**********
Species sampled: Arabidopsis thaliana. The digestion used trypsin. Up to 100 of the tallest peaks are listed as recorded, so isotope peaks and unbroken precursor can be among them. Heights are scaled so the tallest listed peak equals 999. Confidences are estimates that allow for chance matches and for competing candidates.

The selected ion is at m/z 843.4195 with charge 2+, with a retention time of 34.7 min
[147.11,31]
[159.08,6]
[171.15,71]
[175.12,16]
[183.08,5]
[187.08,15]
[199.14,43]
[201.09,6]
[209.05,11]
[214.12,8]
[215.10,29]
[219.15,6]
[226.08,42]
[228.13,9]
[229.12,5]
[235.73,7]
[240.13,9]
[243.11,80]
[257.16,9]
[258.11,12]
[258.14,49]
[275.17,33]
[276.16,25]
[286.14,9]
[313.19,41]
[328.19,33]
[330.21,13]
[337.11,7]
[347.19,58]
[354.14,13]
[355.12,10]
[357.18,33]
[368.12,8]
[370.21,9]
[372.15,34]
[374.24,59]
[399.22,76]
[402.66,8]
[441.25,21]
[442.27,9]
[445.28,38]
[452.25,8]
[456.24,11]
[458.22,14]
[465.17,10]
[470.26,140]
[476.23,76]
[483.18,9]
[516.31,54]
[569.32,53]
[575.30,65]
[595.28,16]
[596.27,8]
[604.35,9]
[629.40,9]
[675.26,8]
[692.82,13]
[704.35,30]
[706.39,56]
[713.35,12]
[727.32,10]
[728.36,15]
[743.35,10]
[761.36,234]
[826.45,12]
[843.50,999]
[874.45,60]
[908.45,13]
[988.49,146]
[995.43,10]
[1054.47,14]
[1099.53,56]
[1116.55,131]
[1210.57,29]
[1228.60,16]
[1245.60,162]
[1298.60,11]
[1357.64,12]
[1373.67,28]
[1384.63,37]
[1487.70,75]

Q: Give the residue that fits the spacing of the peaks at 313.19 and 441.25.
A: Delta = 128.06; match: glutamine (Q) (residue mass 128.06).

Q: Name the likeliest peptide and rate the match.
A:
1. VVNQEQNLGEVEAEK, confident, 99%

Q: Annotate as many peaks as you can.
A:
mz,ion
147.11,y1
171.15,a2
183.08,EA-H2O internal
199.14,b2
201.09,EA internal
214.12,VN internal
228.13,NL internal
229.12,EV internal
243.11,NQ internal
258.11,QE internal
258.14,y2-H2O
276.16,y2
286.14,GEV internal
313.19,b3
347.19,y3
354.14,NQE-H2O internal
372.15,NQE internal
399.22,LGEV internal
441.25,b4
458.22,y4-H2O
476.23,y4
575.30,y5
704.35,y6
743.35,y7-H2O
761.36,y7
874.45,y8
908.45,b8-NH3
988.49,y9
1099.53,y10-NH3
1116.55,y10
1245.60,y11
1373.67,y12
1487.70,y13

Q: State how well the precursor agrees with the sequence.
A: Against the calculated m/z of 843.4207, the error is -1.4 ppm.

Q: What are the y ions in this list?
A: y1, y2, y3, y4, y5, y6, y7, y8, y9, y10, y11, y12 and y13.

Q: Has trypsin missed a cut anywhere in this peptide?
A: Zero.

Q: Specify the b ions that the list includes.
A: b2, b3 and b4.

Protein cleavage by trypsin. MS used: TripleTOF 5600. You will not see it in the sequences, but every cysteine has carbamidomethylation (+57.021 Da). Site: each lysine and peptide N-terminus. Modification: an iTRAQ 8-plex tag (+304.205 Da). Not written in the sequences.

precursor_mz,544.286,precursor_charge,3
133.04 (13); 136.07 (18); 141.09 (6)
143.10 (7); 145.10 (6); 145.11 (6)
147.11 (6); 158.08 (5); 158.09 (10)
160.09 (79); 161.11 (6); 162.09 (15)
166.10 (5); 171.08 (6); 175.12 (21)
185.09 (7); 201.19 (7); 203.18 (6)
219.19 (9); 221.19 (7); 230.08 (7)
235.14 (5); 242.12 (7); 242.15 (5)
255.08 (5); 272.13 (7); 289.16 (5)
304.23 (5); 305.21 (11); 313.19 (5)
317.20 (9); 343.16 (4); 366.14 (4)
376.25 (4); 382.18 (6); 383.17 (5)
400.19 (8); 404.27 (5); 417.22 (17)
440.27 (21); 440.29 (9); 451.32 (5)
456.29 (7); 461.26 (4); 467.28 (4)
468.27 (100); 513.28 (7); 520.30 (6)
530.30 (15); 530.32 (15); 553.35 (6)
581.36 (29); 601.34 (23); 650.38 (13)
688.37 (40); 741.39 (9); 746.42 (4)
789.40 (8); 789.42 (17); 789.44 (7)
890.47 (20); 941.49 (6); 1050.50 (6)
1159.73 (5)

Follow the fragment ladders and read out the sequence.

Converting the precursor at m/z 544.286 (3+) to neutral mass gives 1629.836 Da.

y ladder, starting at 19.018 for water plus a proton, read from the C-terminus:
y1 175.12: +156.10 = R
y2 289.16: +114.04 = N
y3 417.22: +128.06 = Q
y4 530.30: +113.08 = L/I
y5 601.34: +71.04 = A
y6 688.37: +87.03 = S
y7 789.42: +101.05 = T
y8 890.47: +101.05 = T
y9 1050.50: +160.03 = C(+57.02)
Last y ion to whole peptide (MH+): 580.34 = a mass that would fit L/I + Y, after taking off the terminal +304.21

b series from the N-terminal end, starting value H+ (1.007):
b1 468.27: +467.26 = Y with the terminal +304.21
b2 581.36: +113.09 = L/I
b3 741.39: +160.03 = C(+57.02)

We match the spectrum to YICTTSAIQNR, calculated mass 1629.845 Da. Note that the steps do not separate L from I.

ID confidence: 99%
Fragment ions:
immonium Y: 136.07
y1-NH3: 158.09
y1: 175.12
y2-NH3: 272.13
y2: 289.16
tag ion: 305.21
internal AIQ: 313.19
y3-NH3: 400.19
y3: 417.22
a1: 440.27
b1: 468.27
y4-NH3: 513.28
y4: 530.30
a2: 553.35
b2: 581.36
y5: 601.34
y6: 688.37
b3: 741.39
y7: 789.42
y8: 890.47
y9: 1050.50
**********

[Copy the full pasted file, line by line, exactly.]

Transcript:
Species sampled: Arabidopsis thaliana. The digestion used trypsin. Up to 100 of the tallest peaks are listed as recorded, so isotope peaks and unbroken precursor can be among them. Heights are scaled so the tallest listed peak equals 999. Confidences are estimates that allow for chance matches and for competing candidates.

The selected ion is at m/z 843.4195 with charge 2+, with a retention time of 34.7 min
[147.11,31]
[159.08,6]
[171.15,71]
[175.12,16]
[183.08,5]
[187.08,15]
[199.14,43]
[201.09,6]
[209.05,11]
[214.12,8]
[215.10,29]
[219.15,6]
[226.08,42]
[228.13,9]
[229.12,5]
[235.73,7]
[240.13,9]
[243.11,80]
[257.16,9]
[258.11,12]
[258.14,49]
[275.17,33]
[276.16,25]
[286.14,9]
[313.19,41]
[328.19,33]
[330.21,13]
[337.11,7]
[347.19,58]
[354.14,13]
[355.12,10]
[357.18,33]
[368.12,8]
[370.21,9]
[372.15,34]
[374.24,59]
[399.22,76]
[402.66,8]
[441.25,21]
[442.27,9]
[445.28,38]
[452.25,8]
[456.24,11]
[458.22,14]
[465.17,10]
[470.26,140]
[476.23,76]
[483.18,9]
[516.31,54]
[569.32,53]
[575.30,65]
[595.28,16]
[596.27,8]
[604.35,9]
[629.40,9]
[675.26,8]
[692.82,13]
[704.35,30]
[706.39,56]
[713.35,12]
[727.32,10]
[728.36,15]
[743.35,10]
[761.36,234]
[826.45,12]
[843.50,999]
[874.45,60]
[908.45,13]
[988.49,146]
[995.43,10]
[1054.47,14]
[1099.53,56]
[1116.55,131]
[1210.57,29]
[1228.60,16]
[1245.60,162]
[1298.60,11]
[1357.64,12]
[1373.67,28]
[1384.63,37]
[1487.70,75]

Q: Give the residue that fits the spacing of the peaks at 313.19 and 441.25.
A: Delta = 128.06; match: glutamine (Q) (residue mass 128.06).

Q: Name the likeliest peptide and rate the match.
A:
1. VVNQEQNLGEVEAEK, confident, 99%

Q: Annotate as many peaks as you can.
A:
mz,ion
147.11,y1
171.15,a2
183.08,EA-H2O internal
199.14,b2
201.09,EA internal
214.12,VN internal
228.13,NL internal
229.12,EV internal
243.11,NQ internal
258.11,QE internal
258.14,y2-H2O
276.16,y2
286.14,GEV internal
313.19,b3
347.19,y3
354.14,NQE-H2O internal
372.15,NQE internal
399.22,LGEV internal
441.25,b4
458.22,y4-H2O
476.23,y4
575.30,y5
704.35,y6
743.35,y7-H2O
761.36,y7
874.45,y8
908.45,b8-NH3
988.49,y9
1099.53,y10-NH3
1116.55,y10
1245.60,y11
1373.67,y12
1487.70,y13

Q: State how well the precursor agrees with the sequence.
A: Against the calculated m/z of 843.4207, the error is -1.4 ppm.

Q: What are the y ions in this list?
A: y1, y2, y3, y4, y5, y6, y7, y8, y9, y10, y11, y12 and y13.

Q: Has trypsin missed a cut anywhere in this peptide?
A: Zero.

Q: Specify the b ions that the list includes.
A: b2, b3 and b4.

Protein cleavage by trypsin. MS used: TripleTOF 5600. You will not see it in the sequences, but every cysteine has carbamidomethylation (+57.021 Da). Site: each lysine and peptide N-terminus. Modification: an iTRAQ 8-plex tag (+304.205 Da). Not written in the sequences.

precursor_mz,544.286,precursor_charge,3
133.04 (13); 136.07 (18); 141.09 (6)
143.10 (7); 145.10 (6); 145.11 (6)
147.11 (6); 158.08 (5); 158.09 (10)
160.09 (79); 161.11 (6); 162.09 (15)
166.10 (5); 171.08 (6); 175.12 (21)
185.09 (7); 201.19 (7); 203.18 (6)
219.19 (9); 221.19 (7); 230.08 (7)
235.14 (5); 242.12 (7); 242.15 (5)
255.08 (5); 272.13 (7); 289.16 (5)
304.23 (5); 305.21 (11); 313.19 (5)
317.20 (9); 343.16 (4); 366.14 (4)
376.25 (4); 382.18 (6); 383.17 (5)
400.19 (8); 404.27 (5); 417.22 (17)
440.27 (21); 440.29 (9); 451.32 (5)
456.29 (7); 461.26 (4); 467.28 (4)
468.27 (100); 513.28 (7); 520.30 (6)
530.30 (15); 530.32 (15); 553.35 (6)
581.36 (29); 601.34 (23); 650.38 (13)
688.37 (40); 741.39 (9); 746.42 (4)
789.40 (8); 789.42 (17); 789.44 (7)
890.47 (20); 941.49 (6); 1050.50 (6)
1159.73 (5)

Follow the fragment ladders and read out the sequence.

Converting the precursor at m/z 544.286 (3+) to neutral mass gives 1629.836 Da.

y ladder, starting at 19.018 for water plus a proton, read from the C-terminus:
y1 175.12: +156.10 = R
y2 289.16: +114.04 = N
y3 417.22: +128.06 = Q
y4 530.30: +113.08 = L/I
y5 601.34: +71.04 = A
y6 688.37: +87.03 = S
y7 789.42: +101.05 = T
y8 890.47: +101.05 = T
y9 1050.50: +160.03 = C(+57.02)
Last y ion to whole peptide (MH+): 580.34 = a mass that would fit L/I + Y, after taking off the terminal +304.21

b series from the N-terminal end, starting value H+ (1.007):
b1 468.27: +467.26 = Y with the terminal +304.21
b2 581.36: +113.09 = L/I
b3 741.39: +160.03 = C(+57.02)

We match the spectrum to YICTTSAIQNR, calculated mass 1629.845 Da. Note that the steps do not separate L from I.

ID confidence: 99%
Fragment ions:
immonium Y: 136.07
y1-NH3: 158.09
y1: 175.12
y2-NH3: 272.13
y2: 289.16
tag ion: 305.21
internal AIQ: 313.19
y3-NH3: 400.19
y3: 417.22
a1: 440.27
b1: 468.27
y4-NH3: 513.28
y4: 530.30
a2: 553.35
b2: 581.36
y5: 601.34
y6: 688.37
b3: 741.39
y7: 789.42
y8: 890.47
y9: 1050.50